2012   Forest and Labor in Madagascar: From Colonial Concession to Global Biosphere. Indiana University Press. (Monograph)

    2012  The Anthropology of Extinction:  Essays on Culture and Species Death. Indiana University Press. (Edited Volume)


    2013 “Neoliberal Conservation and Worker-Peasant Autonomism in Madagascar.” In Autonomism, Syndicalism and Radical Workers’ Movements in the 21st Century: New Responses to Capital’s Offensive, edited by Immanuel Ness.  Oakland, CA: PM Press.  Forthcoming.

    2013  “The Time of Living Dead Species: Extinction Debt and Futurity in Madagascar.” In Debt: Ethics, the Environment, and the Economy, edited by Peter Y. Paik and Merry Wiesner-Hanks.  Pp. 140-163. 21st Century Studies Series. Bloomington, IN: Indiana University Press.

    2012  “Accumulating Absence: Cultural Productions of the Sixth Extinction.” In The Anthropology of Extinction: Essays on Culture and Species Death, edited by Genese Marie Sodikoff. Bloomington, IN: Indiana University Press.

    2012 “Totem and Taboo Reconsidered: Endangered Species and Moral Practice Madagascar.” In The Anthropology of Extinction: Essays on Culture and Species Death, edited by Genese Marie Sodikoff.  Pp. 67-87. Bloomington, IN: Indiana University Press.

    2009  “The Low-Wage Conservationist:  Biodiversity and Perversities of Value in Madagascar.”  American Anthropologist 111(4): 443-455.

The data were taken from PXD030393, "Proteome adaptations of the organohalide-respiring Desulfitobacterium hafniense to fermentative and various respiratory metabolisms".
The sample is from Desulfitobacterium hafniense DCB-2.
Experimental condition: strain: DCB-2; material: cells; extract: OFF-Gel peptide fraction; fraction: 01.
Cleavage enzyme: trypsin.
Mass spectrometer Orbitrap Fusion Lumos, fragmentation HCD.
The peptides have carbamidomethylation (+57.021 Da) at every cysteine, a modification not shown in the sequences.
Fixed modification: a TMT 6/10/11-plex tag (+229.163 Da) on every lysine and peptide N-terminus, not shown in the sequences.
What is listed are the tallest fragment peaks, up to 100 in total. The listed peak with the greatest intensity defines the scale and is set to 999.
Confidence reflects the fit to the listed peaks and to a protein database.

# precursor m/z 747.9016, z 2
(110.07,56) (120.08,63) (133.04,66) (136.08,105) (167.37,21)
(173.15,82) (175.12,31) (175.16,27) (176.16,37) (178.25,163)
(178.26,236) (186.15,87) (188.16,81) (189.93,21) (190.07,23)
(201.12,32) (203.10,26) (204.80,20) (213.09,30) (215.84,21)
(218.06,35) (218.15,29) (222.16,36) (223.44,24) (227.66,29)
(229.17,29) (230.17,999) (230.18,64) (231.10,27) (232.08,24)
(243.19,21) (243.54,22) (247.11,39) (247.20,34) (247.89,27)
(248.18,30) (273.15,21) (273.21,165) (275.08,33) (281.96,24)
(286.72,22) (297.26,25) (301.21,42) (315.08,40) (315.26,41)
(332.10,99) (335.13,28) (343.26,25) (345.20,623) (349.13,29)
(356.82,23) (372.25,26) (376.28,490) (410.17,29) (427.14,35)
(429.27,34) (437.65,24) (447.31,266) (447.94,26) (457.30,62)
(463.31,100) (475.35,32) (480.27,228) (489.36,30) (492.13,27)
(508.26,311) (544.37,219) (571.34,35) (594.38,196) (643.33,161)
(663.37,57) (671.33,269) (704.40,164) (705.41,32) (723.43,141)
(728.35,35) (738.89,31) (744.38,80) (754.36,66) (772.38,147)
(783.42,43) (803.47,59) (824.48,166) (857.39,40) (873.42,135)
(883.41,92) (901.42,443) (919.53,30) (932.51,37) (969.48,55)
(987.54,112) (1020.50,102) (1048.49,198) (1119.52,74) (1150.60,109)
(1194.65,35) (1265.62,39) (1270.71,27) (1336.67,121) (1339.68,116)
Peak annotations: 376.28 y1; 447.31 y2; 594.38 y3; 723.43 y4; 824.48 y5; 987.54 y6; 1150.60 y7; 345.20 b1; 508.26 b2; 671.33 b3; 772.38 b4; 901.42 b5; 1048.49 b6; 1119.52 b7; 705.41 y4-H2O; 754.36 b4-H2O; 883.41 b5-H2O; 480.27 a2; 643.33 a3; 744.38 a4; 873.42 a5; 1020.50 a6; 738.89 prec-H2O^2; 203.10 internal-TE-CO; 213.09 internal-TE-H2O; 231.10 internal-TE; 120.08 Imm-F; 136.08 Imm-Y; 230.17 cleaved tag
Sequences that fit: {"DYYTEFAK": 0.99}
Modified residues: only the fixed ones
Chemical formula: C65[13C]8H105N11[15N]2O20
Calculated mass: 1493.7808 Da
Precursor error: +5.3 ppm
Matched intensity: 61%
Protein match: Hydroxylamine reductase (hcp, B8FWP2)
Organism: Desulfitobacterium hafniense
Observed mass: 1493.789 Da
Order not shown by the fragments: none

2008  “Forest Conservation and Low-Wage Labour.”  In Greening the Great Red Island: Madagascar in Nature and Culture, edited by Jeffrey C. Kaufmann.  Pretoria: Africa Institute of South Africa.

    2007 “An Exceptional Strike: A Micro-History of ‘People versus Park’ in Madagascar.” Journal of Political Ecology 14: 10-33.

    2005 “Forced and Forest Labor Regimes in Colonial Madagascar, 1926-1936." Ethnohistory, 52(2):  407-435.

    2004 “Land and Languor:  Ethical Imaginations of Work and Forest in Northeast Madagascar.” History and Anthropology 15(4): 367-398.

    2003 “The Case of the Lace Leaf:  Nineteenth Century Naturalism and the Containment of Malagasy Species.”  Michigan Discussions in Anthropology 14: 167-192.

    2001 (with Barbara Thomas-Slayter).  “African Women and Sustainable Development:  Institutional Trends in Natural Resource Management Projects.”  Development in Practice 11(1): 45-61.

  • Research Initiatives

    I am currently working on an ethnographic study of the bubonic plague and rabies in Moramanga, Madagascar.  This is a piece of a broader study of zoonosis and land degradation in Madagascar informed by epidemiology and multispecies ethnography. Moramanga is adjacent to a large industrial mine, Ambatovy, and its biodiversity offset, a protected area that shelters a variety of endangered species.  I hypothesize that climate change and deforestation, alongside the conservation of wildlife species populations within shrinking forest fragments, are intensifying the problem of zoonosis in surrounding settlements.

    In the area of Newark, I will collaborate with earth and environmental scientists at Rutgers-Newark on a study of climate change, risk perception, and economic and environmental damages in communities of the Meadowlands. Risks include flooding and spillover of toxins, income and job loss, and health problems. 

    With a group of interdisciplinary scholars from Canada, Australia, and the US, I am participating in a comparative study of “Indigenous Visions of Global Extinction,” focusing on Madagascar (project led by Dr. Audra Mitchell, Balsillie School of International Affairs, Waterloo, Canada).